By Randi Oury, SCNPS Upstate Member
It’s official! Summer has come to an end. The leaves are changing to splendid colors and beginning to fall from the trees. Winter winds and colder temperatures are upon us. To many of us, this is our cue to start planning for next year’s garden. Autumn may also raise some questions about next year’s propagation. Here are some of the most frequently asked questions. How do I store my seeds? How and when is the time to start seeds in the spring? Do they need stratification? What plants do best with cuttings?
On occasion, the SCNPS will receive similar inquiries about the propagation of specific plants. And though we’re always glad to answer your questions, it’s also helpful to have your own resource materials at hand, whether its books, manuals or great websites – and they are numerous. In this brief article, I will review and summarize several propagation books and provide several online resources we are fond of here. While all are good, each has a different style and level of detail. Here’s my recommended short list that is not in any particular order.
I found this book to be a well-organized paperback and excellent source for beginners, with simply written, easy to follow steps and nice graphics. The more advanced gardener may also discover new techniques and tips to improve their own results. The book is full of excellent detail with illustrations and specific plant profiles for individual species, propagation methods for seeds, herbaceous plants, trees, shrubs and vines, and grafting. First printed in 1985, the book is still widely available on Amazon both new and used.
Growing and Propagating Wild Flowers by Harry R. Phillips
In the introduction of this book, the author describes the book as, “… designed, first, to give you a thorough grounding in the fundaments of gardening with native plant material and, second, to provide specific information on the propagation and cultivation of some one hundred genera of native plants.” And it delivers! This book is geared for the Naturalists and Native Plant enthusiasts and provides excellent information. “Based on ten years of pioneering research at the North Carolina Botanical Garden, Growing and Propagating Wild Flowers features practical, easy-to-follow methods for raising native plants from seeds, cuttings, and division-specific instructions on the propagation and cultivation of plants representing nearly 100 genera of wild flowers, carnivorous plants, and ferns more than 250 illustrations, including 32 color photographs.” Also printed in 1985 and available on Amazon both new and used.
Native Plant Propagation by Jan A.W. Midgley
Now in its 5th edition, this spiral-bound, self-published manual contains intensely detailed information for a couple of hundred individual species emphasizing plants found in the Carolinas, Georgia, Virginia, Tennessee and her home state of Alabama. Midgley owned a native plant nursery for thirty four years and has been gardening with native plants for 40 years. She also lectures and writes about the cultivation and propagation of native plants. The author is a noted and prolific writer on perennial flowers and plants of numerous states in the southeast and beyond. Her Southeastern Wildflowers: Your Complete Guide to Plant Communities, Identification, Cultivation and Traditional Uses (1999) is a classic reference book. In the introduction of Native Plant Propagation the author states that, “Growing plants from seeds is the main focus of this book because seed grown plants provide more assurance for the longevity of a species.” The first 10 or so pages covers the author’s preferences and methodology for division, layering, cuttings and rhizomes. The next section covers detailed plant profile data for perennial flowering plants arranged alphabetically by both the Latin and common name. Individual species include forbs, grasses, vines, shrubs and trees. Obviously extremely knowledgeable, Midgley provides a highly detailed explanation of propagation methods. This book cuts straight to the chase. You won’t find illustrations, photos or lovely drawings. You will, however, find pretty much anything you might need to know about the propagation method of each species, habitat where it’s found, when and how to germinate and other special qualities regarding each plant. I know a few naturalists and native plant cultivators that find this their “favorite go-to book”. Many of her other books are found on Amazon or Books-A-Million, but this one is only available directly from the author.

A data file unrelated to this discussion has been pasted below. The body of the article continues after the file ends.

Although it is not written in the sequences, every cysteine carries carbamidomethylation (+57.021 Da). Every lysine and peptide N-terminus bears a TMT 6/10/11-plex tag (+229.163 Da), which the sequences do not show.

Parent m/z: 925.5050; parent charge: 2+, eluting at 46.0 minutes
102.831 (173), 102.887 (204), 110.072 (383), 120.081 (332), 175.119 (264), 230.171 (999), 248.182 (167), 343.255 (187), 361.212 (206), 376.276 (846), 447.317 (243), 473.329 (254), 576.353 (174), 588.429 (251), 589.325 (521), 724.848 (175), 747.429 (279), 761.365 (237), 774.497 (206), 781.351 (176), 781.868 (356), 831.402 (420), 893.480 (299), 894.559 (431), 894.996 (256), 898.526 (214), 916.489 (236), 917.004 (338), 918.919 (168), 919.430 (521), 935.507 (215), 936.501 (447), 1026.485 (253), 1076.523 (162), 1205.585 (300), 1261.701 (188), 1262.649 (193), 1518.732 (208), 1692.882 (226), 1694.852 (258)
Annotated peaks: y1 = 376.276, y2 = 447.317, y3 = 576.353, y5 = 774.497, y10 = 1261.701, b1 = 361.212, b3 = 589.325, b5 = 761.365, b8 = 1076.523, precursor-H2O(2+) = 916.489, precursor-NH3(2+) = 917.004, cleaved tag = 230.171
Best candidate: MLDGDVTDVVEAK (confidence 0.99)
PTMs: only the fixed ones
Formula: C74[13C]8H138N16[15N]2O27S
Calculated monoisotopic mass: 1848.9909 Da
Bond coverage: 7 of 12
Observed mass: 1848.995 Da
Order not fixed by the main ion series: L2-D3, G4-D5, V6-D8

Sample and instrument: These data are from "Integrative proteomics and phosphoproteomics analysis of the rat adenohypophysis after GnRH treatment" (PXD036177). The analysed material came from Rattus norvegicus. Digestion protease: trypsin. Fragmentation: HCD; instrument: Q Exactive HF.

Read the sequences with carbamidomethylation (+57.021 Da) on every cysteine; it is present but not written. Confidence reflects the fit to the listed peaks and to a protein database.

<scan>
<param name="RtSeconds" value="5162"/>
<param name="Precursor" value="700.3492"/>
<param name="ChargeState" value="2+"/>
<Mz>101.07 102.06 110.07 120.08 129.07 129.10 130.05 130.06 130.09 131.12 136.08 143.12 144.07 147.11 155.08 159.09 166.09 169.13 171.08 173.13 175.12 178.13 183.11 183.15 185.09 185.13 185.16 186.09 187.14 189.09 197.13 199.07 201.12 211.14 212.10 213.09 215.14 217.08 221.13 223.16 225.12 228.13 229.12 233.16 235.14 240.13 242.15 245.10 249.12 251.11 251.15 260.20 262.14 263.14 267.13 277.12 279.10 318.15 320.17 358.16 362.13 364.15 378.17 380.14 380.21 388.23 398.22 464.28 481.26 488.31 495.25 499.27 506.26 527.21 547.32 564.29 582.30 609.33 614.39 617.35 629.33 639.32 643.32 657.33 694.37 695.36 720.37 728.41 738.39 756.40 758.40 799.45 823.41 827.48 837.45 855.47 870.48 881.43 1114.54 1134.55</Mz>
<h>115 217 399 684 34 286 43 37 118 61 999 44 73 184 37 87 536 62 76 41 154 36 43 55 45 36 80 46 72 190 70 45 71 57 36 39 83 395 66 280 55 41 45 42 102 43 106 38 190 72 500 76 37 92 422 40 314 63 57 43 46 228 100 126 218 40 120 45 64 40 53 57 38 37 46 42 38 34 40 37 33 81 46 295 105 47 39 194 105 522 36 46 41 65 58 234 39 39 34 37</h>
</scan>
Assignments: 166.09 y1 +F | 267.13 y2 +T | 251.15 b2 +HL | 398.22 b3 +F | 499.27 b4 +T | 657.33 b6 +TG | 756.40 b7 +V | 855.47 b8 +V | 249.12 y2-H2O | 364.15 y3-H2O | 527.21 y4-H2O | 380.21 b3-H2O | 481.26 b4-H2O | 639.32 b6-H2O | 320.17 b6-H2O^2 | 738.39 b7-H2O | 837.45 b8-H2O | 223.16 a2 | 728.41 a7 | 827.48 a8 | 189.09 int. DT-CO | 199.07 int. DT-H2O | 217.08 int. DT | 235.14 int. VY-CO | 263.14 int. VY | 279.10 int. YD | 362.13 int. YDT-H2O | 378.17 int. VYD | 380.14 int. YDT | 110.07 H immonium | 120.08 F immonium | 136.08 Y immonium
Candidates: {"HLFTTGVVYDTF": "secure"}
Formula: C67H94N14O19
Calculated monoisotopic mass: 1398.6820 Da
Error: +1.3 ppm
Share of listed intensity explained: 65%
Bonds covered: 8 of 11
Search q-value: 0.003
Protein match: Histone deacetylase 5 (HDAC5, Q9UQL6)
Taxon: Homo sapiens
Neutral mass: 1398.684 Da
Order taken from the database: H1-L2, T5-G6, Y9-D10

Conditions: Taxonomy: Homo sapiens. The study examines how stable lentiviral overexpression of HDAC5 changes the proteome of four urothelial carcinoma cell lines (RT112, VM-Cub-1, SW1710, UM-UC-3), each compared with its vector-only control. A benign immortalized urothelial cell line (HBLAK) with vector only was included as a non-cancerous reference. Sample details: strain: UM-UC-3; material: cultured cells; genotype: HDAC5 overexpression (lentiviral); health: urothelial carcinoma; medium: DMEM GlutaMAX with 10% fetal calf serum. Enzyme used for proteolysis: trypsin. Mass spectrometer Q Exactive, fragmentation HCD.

Self-published. For a single copy mail a check for $25 to address below and the author promptly sends the material. Cost includes the book and shipping.
10560 W. Center Ave.
Lakewood, CO 80226
Email: [email protected]
Any one of the above-referenced books would offer something for anyone delving into native plant cultivation. The appreciation of native plants, and propagating rather than just “collecting” them, forwards their genetic strength and survival.
“May your life be like a wildflower, growing freely in the beauty and joy of each day.”
-Indigenous American Proverb
Additional Online Resources
http://namethatplant.net/ This site, created and maintained by Upstate member Janie Marlow has a wealth of information and photos of regional native plants in all stages of growth, including seeds.